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Home / Global News  / If You Hate India’s Drinking Laws, Wait Till You See Vietnam’s

If You Hate India’s Drinking Laws, Wait Till You See Vietnam’s

Vietnam has had a longstanding love affair with the alcobev and that has only been fuelled by the recent boom in the craft beer segment, the country’s growing middle class and its youthful population. When it comes to global consumption, Vietnam ranks pretty high amongst the Asian countries, recording a whopping 8.3 litres of alcohol consumption per capita in 2016, the latest year for which data is available – against a global average of 6.4 litres per capita.

But that may change very soon.

In 2016, alcohol was estimated to have contributed towards 79,000 deaths in the country, according to WHO. Since then, the Vietnamese government has cracked down and placed new laws that are not just stringent, but completely intolerant of drink-driving. These laws penalise drivers for even the smallest trace of alcohol, slapping down a maximum fine of up to 8m dong ($345 – which is twice a month’s earnings for the average Vietnamese) in addition to a two-year license suspension.

A driver is tested for alcohol level in Hanoi, January 2020. Photo by VnExpress/Ngoc Thanh.

Those caught driving cars or trucks under the influence of alcohol are likely to be hit with a fine of as much as 40m dong along with a license suspension. Even cyclists haven’t been spared and can face up to $25 fines for drinking and riding. The crackdown also involves considerable restrictions on alcohol advertising.

While it’s great to see the government taking measures to keep people safe from the heavy consequences of alcohol overconsumption, one can’t help but wonder what this means for the global beer business and the country’s economy.

The introduction of harsh new penalties by the government just weeks ago for anyone caught drink-driving has caused a whopping drop in beer sales by at least 25%, in what was once described as one of the world’s fastest-growing beer markets.

Harsh drink-driving laws have caused a whopping drop in beer sales by at least 25% in Vietnam

Vietnam’s most important holiday – Tet, (shortened from Tet Nguyen Dan) falls on 25th January, which is this Saturday. Instead of looking forward to making plenty of sales and profits, owners have complained that they are struggling to woo their customers. In an attempt to keep the beer sales up, bars are now offering drinkers free or discounted rides home and are even allowing their customers to park their vehicles overnight.  Even “alcohol detox” pills are being sold online, targeted at people anxious to avoid these hefty fines. And as beer companies proceed to slash prices to shore up demand ahead of the Tet Lunar New Year holiday, bar owners have warned that the impact on business can be devastating.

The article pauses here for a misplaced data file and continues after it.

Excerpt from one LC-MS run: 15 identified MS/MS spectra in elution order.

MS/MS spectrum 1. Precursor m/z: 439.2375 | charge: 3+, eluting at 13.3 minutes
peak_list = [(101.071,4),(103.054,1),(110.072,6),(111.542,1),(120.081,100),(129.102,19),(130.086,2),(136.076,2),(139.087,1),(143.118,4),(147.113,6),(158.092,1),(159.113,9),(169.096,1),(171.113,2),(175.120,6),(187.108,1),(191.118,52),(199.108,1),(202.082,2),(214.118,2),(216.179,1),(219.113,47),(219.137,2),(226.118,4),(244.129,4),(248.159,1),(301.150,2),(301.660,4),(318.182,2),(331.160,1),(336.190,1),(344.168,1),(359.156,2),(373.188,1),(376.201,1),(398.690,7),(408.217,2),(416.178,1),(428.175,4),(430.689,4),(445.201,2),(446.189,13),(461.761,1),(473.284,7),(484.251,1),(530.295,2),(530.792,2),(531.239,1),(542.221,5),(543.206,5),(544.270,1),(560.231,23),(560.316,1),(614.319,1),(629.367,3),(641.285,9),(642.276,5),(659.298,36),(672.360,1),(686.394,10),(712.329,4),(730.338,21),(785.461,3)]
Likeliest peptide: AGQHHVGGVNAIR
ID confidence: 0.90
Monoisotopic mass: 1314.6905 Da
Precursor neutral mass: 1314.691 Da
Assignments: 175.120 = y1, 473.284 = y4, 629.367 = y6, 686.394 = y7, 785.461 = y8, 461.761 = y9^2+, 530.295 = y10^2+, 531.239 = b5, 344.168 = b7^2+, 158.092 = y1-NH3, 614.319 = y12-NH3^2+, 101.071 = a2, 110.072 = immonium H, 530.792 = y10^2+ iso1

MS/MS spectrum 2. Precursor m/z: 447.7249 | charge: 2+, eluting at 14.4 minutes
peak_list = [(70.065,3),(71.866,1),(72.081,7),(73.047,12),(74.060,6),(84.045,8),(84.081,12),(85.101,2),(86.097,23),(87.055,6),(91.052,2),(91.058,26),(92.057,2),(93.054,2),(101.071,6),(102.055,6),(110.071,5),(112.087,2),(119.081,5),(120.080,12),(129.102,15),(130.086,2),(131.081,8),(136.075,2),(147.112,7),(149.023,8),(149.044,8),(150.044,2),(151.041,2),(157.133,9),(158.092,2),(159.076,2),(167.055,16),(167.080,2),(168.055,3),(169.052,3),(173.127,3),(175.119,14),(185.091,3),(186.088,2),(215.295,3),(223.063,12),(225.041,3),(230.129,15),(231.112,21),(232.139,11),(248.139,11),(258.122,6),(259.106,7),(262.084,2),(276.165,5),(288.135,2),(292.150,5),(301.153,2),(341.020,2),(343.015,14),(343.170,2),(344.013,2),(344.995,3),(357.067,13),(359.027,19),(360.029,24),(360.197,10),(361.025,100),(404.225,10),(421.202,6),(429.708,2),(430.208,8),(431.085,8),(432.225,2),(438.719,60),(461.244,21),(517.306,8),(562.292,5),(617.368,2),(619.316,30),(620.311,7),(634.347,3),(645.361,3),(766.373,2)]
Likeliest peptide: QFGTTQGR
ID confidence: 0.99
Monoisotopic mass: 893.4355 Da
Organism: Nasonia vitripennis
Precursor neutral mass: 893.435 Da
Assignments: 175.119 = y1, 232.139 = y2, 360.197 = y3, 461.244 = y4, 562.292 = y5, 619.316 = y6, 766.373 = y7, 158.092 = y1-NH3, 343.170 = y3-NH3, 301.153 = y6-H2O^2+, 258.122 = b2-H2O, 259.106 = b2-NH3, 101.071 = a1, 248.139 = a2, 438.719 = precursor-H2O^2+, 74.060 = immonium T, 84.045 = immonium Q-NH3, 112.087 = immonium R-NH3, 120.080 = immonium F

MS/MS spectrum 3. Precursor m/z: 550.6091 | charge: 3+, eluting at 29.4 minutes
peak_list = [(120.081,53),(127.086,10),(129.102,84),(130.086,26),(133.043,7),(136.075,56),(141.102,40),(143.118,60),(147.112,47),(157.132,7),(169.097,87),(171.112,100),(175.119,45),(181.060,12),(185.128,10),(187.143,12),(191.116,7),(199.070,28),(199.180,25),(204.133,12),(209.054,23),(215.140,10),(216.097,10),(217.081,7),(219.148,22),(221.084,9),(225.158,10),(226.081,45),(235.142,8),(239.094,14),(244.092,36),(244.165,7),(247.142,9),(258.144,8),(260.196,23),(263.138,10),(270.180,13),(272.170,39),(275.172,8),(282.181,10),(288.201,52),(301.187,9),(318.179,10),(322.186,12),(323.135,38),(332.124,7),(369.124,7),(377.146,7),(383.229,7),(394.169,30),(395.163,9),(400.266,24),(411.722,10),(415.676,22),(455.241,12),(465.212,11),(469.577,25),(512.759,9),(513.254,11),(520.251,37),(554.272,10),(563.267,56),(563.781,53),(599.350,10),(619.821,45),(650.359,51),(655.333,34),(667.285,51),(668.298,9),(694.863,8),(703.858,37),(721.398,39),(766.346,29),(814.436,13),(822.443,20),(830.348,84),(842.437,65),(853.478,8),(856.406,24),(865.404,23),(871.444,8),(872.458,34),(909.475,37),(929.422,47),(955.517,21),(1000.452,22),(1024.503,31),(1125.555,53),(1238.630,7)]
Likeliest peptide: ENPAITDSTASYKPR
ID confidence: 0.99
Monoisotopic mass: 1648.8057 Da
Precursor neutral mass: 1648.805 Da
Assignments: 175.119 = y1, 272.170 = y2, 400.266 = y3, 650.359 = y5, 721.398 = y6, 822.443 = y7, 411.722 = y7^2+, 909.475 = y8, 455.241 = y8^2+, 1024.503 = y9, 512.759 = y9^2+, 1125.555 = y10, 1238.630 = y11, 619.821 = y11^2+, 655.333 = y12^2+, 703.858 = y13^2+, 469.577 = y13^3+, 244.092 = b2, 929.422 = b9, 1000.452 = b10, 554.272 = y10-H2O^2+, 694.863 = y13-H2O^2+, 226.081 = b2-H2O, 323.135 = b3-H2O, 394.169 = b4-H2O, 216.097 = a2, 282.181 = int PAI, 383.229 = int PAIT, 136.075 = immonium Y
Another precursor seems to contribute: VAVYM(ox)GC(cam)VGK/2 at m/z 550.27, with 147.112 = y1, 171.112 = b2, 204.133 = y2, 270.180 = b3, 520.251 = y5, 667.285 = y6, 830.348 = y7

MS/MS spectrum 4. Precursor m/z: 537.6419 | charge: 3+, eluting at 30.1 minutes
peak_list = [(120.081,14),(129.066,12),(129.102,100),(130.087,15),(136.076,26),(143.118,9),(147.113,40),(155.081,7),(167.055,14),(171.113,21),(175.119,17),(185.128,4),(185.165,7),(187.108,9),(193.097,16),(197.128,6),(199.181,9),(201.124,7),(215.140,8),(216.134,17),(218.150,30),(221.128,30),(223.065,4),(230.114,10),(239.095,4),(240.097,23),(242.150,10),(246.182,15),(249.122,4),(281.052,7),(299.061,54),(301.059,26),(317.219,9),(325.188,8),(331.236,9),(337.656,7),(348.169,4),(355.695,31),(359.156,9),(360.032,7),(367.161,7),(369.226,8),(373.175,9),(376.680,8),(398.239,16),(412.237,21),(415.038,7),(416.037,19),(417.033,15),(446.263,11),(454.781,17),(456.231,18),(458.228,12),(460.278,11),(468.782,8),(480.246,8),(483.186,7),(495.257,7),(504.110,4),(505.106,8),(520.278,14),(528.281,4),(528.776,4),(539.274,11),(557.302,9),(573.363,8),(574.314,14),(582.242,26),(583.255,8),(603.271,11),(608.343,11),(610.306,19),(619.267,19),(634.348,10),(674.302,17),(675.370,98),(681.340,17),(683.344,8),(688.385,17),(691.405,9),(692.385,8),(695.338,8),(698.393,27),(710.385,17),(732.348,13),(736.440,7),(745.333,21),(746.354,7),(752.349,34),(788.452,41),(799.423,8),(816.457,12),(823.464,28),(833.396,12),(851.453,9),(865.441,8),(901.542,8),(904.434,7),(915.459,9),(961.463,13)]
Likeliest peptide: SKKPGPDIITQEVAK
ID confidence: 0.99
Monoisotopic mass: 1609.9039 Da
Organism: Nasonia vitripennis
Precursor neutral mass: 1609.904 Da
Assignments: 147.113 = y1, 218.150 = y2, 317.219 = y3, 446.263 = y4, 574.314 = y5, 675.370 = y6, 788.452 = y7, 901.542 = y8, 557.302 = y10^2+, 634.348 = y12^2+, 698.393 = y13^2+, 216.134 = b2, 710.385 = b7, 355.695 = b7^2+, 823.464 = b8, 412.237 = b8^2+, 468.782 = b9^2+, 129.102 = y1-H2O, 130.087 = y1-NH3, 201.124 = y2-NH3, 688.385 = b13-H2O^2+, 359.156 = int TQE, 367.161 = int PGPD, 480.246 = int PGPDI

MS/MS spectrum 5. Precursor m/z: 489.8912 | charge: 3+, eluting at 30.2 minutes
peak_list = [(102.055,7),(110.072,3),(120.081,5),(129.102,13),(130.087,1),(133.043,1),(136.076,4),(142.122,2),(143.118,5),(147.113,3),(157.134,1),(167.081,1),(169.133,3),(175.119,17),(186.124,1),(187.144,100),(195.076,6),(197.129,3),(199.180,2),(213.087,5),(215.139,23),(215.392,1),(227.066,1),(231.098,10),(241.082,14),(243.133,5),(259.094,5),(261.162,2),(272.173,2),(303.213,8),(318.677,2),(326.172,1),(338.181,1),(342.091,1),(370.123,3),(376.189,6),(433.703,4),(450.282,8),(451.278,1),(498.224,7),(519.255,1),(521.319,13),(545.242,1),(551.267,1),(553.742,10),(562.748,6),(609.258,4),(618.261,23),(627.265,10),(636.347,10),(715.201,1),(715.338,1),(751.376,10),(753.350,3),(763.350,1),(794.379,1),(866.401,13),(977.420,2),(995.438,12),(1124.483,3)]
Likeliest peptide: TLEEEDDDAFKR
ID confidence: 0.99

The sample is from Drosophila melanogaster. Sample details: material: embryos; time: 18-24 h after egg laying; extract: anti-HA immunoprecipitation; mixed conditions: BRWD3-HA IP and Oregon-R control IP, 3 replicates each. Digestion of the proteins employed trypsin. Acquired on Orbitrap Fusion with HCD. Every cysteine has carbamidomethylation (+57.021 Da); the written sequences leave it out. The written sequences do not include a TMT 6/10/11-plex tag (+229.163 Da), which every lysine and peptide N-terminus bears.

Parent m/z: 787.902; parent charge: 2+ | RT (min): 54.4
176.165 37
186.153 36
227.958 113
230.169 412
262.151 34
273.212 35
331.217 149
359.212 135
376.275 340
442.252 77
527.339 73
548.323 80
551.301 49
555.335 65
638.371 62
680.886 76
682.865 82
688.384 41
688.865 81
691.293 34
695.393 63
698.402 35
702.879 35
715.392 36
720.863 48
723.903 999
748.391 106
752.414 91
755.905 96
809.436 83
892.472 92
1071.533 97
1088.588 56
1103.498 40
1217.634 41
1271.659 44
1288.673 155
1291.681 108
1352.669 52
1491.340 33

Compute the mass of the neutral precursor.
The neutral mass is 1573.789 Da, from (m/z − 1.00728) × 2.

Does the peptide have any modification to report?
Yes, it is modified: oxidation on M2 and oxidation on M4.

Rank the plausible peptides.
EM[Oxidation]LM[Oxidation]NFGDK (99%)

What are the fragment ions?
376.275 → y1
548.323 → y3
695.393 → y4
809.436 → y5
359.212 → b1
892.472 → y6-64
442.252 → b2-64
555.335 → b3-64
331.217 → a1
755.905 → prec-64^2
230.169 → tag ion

The Vietnam Beer Alcohol Beverage Association, a body that represents domestic and international brewers, says its members have already been complaining about the alarming dip in beer sales. Luong Xuan Dung, the group’s general secretary told Bangkok Post:  “Just look at any beer places and you will see how empty they are these days. Falling beer sales are a reality. We haven’t got an exact number of the decline in alcohol sales yet, but they have definitely dropped a lot.”

A restaurant on Tạ Hiện Street in Hà Nội’s Hoàn Kiếm District is full of customers at night. — VNA/VNS Photo

Vu Tu Thanh, senior Vietnam representative of the US-Asean Business Council, on the other hand, is happy about the outcome. “Downing large amounts of alcohol in Vietnam is intertwined with doing business, watching sports and celebrating holidays. “People are used to drinking all the time, wherever and whenever they want,” Thanh said. “If the law is enforced, and police aren’t persuaded to look the other way, “it will improve Vietnam’s image, not only in the eyes of foreigners but in the eyes of its citizens.”

Being penalised for having just a pint seems harsh. Which makes us wonder, have we really reached a point where successful beer business and responsible drinking cannot co-exist peacefully?

Sources:
The Guardian
Bangkok Post

editorial@brewer-world.com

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